Now, in each Mystery of the Rosary we find the Blessed Trinity. The three persons are there by reason of that ineffable law, which unites them one to the other. The Word alone assumed our frail human nature, but all three co-operated in the Incarnation and Redemption. In the first Mystery they hold counsel anew and repeat their creative word: Let us make man to our image and likeness. When the great work is accomplished, and they see this virginal Humanity coming forth from their hands, they say without irony: Ecce Adam quasi unus ex nobis foetus est. Behold Adam is become as one of us (Gen. 3:22). And again, when they contemplate this innocent Humanity in agony, upon the cross, they pronounce these words of pardon: Non igitur ultra percutiam omnem animam viventem sicut feci: Therefore, I will no more destroy every living soul as I have done (Gen. 8:21).
The deep things of God, under another aspect, are His mercy and His justice. How are we to reconcile these two attributes: the infinite vengeance of God upon sin and His infinite mercy towards the sinner? The Rosary gives us the clue to the mystery. We need only look upon the cross during the fifth Sorrowful Mystery. There mercy and justice have kissed in an eternal embrace.

Sometimes man wavers in the execution of human justice, but divine justice never yields. Even God’s pardon is just because Jesus made reparation for the guilty. Infinite love, infinite justice, this is what God wrote upon the cross with the blood of His Son. Let us also go up on the cross, that we may embrace the divinity.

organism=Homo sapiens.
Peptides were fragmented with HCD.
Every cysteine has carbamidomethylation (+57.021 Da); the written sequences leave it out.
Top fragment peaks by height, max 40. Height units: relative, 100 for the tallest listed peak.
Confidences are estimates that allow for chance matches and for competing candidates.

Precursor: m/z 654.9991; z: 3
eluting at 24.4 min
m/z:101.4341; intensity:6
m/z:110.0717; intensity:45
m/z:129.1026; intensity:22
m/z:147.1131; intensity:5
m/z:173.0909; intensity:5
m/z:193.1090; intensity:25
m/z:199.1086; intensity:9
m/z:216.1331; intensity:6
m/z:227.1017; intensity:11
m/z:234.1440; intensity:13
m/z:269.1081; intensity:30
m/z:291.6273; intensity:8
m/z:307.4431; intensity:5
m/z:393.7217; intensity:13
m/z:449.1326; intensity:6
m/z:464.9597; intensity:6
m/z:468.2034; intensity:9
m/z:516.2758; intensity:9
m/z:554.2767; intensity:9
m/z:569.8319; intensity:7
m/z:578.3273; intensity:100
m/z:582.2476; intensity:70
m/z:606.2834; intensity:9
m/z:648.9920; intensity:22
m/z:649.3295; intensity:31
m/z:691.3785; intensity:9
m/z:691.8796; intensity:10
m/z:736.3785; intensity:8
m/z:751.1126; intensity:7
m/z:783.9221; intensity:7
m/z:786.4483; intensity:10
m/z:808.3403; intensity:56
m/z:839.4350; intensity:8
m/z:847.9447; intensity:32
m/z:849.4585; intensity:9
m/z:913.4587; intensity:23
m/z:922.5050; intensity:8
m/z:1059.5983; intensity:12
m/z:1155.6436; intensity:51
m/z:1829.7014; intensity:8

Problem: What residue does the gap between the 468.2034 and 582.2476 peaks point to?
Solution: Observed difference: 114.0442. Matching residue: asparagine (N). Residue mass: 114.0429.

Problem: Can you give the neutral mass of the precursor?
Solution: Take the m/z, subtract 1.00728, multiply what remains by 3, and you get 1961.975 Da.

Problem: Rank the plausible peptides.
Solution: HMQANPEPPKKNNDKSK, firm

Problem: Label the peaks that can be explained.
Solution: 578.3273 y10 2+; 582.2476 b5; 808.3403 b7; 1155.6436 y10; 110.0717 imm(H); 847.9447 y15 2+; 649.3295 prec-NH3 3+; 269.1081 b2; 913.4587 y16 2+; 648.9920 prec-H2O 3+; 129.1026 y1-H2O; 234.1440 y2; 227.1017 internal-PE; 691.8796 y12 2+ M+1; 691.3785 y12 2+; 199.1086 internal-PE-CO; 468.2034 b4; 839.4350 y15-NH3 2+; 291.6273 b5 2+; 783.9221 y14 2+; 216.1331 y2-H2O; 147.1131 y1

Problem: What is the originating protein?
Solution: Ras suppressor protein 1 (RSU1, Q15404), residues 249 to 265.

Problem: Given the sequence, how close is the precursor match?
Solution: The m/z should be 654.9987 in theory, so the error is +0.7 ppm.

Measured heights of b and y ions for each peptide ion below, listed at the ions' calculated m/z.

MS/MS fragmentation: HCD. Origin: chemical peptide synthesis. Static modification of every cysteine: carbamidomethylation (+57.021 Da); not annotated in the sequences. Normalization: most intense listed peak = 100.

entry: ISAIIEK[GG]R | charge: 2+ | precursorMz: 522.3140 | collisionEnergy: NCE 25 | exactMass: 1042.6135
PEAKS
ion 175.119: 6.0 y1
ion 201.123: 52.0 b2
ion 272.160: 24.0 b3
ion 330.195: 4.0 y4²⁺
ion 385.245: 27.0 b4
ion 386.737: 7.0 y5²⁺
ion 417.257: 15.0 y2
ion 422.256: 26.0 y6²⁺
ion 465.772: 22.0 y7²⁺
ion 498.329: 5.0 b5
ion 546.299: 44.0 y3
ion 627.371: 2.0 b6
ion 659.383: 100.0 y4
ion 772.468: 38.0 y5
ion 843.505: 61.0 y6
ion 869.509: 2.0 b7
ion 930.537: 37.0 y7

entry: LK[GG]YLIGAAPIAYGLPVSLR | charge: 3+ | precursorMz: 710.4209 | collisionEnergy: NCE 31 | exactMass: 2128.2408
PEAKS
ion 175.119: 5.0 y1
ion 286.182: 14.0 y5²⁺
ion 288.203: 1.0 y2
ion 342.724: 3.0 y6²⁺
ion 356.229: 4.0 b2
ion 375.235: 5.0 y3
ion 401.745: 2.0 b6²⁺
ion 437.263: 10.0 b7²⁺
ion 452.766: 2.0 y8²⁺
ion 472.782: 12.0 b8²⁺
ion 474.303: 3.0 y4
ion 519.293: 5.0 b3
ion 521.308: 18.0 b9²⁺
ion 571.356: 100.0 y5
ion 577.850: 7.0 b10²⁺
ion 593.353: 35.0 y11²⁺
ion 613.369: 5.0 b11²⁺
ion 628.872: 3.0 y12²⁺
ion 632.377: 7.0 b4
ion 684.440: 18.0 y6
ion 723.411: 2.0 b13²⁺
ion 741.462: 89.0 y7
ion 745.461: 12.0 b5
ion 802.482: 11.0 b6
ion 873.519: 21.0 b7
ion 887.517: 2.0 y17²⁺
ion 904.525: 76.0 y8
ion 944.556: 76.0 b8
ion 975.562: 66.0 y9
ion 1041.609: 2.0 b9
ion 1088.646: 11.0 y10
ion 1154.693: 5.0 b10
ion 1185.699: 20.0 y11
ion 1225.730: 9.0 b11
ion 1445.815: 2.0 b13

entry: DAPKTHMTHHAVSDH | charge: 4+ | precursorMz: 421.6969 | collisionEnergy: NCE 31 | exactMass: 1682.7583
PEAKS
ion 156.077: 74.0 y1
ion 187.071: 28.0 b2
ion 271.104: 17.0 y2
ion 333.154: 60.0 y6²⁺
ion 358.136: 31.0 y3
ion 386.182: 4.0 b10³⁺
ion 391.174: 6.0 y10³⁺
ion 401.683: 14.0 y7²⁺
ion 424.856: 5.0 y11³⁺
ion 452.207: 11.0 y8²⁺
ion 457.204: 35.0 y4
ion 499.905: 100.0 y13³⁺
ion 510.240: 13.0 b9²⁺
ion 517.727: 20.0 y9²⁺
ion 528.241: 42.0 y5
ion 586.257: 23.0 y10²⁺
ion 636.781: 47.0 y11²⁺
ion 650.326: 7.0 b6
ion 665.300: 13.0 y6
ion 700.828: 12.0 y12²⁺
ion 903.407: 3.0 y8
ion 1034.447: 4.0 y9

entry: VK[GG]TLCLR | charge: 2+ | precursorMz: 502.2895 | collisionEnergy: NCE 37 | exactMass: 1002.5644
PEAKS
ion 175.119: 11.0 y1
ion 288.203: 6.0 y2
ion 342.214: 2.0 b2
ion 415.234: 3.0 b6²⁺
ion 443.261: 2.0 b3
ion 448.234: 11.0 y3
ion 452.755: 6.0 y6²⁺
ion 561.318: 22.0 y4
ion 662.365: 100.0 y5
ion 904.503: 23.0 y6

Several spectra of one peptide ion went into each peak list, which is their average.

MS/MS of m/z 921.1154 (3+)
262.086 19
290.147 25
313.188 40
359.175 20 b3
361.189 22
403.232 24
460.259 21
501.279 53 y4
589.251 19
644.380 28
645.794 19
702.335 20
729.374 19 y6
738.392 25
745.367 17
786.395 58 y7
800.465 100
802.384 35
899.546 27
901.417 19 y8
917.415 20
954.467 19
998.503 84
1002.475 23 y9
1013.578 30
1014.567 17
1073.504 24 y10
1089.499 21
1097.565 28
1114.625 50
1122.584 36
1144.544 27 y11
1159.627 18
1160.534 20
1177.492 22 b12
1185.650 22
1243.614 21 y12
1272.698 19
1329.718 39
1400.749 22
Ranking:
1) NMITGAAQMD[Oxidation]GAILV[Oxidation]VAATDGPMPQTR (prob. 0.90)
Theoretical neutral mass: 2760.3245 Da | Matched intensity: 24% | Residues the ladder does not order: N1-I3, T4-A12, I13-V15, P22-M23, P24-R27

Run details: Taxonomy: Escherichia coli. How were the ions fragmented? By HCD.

Again, the mysteries of predestination and glory, give us some idea of the deep things of God. The Rosary does not raise the veil which hides these depths, but at least it casts some consoling rays of light upon the darkness. It shows us Jesus, the model of all the predestined, and teaches us that we must be made conformable to Him. The Glorious Mysteries of the Resurrection and the Ascension give us some notion, though imperfect, of glory.

Eternity is still another of the deep things of God. But eternity has already begun in us. Faith, says St. Bernard, has a span large enough to contain eternity itself, and St. Paul tells us that Faith is the substance of things to be hoped for! Sperandarum substantia rerum (Heb. 11:1). Faith is in such intimate relation with God, that what we believe by faith and what we see by the beatific vision are one and the same thing. We may say the Rosary has the same property as faith, because the Rosary is the resume of faith, inasmuch as its Mysteries contain all the truths which faith requires us to believe. Therefore, by faith and by the Rosary the future already exists in the present; we already possess the good things we hope for.